Amy scherber's organic whole wheat sandwich b

Yield: 2 Lg loaves

Measure Ingredient
See part 1

A sponge starter bread Mildly sweet and slightly crunchy, our version of whole wheat oatmeal bread is great for tuna sandwiches. Cut in thick slices, it's perfect for French toast. Shape it into rolls for a dinner party or a family picnic. For variety, add one and a half cups (seven and a half ounces) of golden raisins to the dough and shape half of it into twists; crusty and delicious, they're good for breakfast-on-the-go and afternoon snacks. This versatile bread is sure to become one of your favorites.


1½ cups (12 ounces) very warm water (105 to 115 degrees) ¼ teaspoon active dry yeast 3 ½ cups (16 ounces) unbleached all-purpose flour One 2-quart clear plastic container Mix all the ingredients together in a medium bowl and stir vigorously with a wooden spoon for 2 to 3 minutes, until a smooth, somewhat elastic batter has formed. The batter will be very stiff; it gets softer and more elastic after it has proofed. You may find it easier to mix the sponge using electric mixer, with a paddle or a dough hook, on medium speed for 1 to 2 minutes. Scrape the sponge into a 2-quart clear plastic container and cover with plastic wrap. At this point you have two options:

If you plan to make your dough later that same day, let the sponge rest at room temperature until it has risen to the point where it just begins to collapse. This may take from 6 to 8 hours, depending on the temperature of the sponge, the temperature of the room, and the strength of theyeast. The sponge will triple in volume and small dents and folds will begin to appear in the top as it reaches its peak and then begins to deflate. The sponge is now in perfect condition to be used in a dough. It's best if you have already weighed or measured out all of your other recipe ingredients before the sponge reaches this point so you can use it before it collapses too much.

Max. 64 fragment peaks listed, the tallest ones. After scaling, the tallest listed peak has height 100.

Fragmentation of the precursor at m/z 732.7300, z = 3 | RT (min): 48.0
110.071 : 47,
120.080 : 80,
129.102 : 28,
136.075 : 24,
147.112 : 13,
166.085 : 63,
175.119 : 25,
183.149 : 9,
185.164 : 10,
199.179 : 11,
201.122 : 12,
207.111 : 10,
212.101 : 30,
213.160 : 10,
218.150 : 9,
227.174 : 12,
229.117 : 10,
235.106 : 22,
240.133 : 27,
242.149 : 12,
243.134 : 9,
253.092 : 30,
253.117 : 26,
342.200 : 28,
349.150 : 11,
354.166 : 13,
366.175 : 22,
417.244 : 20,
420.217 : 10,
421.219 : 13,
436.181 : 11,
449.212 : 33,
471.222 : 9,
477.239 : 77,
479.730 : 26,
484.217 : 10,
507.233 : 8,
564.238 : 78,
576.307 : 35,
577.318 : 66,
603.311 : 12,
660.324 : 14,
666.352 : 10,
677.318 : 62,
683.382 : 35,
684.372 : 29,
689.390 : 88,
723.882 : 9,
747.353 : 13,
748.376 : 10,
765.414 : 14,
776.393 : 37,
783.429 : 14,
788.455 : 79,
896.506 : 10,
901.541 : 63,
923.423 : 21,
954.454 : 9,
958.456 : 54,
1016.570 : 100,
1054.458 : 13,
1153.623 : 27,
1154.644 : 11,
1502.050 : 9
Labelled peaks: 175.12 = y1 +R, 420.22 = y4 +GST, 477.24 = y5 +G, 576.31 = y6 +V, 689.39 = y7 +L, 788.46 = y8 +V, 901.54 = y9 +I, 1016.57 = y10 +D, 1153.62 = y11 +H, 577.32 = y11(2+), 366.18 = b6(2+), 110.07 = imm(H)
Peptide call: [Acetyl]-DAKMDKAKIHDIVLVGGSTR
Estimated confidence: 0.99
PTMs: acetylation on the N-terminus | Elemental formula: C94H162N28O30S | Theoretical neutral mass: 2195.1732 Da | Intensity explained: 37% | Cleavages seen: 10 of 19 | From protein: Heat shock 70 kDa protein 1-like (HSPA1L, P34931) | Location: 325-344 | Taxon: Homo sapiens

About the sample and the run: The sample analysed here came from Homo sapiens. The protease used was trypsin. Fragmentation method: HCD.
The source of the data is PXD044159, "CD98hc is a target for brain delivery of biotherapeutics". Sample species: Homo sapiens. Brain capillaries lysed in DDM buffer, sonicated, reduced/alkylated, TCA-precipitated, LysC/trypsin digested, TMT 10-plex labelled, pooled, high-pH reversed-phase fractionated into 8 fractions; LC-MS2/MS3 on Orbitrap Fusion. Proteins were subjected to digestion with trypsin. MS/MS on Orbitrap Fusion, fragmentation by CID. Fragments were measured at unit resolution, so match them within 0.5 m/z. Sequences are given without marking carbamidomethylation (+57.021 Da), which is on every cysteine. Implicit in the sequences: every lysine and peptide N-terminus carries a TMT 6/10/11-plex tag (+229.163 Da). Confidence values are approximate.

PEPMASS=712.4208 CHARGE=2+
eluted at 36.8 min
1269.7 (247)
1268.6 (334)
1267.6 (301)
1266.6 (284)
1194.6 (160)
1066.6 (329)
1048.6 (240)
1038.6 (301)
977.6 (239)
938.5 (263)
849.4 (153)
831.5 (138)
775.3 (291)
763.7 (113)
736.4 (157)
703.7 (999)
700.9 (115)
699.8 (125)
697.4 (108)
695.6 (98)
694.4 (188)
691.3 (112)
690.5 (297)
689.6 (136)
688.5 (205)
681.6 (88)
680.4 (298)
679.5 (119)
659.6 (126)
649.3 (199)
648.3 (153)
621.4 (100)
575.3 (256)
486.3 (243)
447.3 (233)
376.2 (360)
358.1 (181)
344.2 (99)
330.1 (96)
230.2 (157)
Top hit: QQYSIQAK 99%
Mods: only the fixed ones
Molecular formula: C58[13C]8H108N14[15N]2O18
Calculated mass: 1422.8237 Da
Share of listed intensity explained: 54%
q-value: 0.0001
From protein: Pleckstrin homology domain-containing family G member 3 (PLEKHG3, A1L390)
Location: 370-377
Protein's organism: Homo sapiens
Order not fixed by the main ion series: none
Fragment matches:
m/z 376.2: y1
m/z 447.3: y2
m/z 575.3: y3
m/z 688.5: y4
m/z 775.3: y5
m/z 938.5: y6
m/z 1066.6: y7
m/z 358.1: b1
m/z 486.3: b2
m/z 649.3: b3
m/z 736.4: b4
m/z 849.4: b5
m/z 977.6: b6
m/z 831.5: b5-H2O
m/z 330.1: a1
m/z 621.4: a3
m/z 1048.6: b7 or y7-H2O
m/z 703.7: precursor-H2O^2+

If you're not planning to make your dough until the next day or the day after, put the covered sponge in the refrigerator and let it rise there for at least 14 hours before taking it out to use in a recipe.

Be sure to compensate for the cold temperature of the starter by using warm water (85 to 90 degrees) in the dough instead of the cool water specified in the recipe. Or let the starter sit out, covered, until it reaches room temperature (this may take several hours)-but don't let it collapse to much before you use it.


This recipe can be divided into 2 dozen pieces and shaped into rolls.

Place in a square pan with rolls touching and sprinkle with oats. Let rise for 1 ½ to 2 hours and bake in a preheated 425 degree oven for 10 minutes. Reduce temperature to 375 degrees and bake for 15 to 20 minutes. BAKERS' DOZEN AMY SCHERBER SHOW #BD1A53 Copyright, 1997, TV FOOD NETWORK, G.P., All Rights Reserved

Similar recipes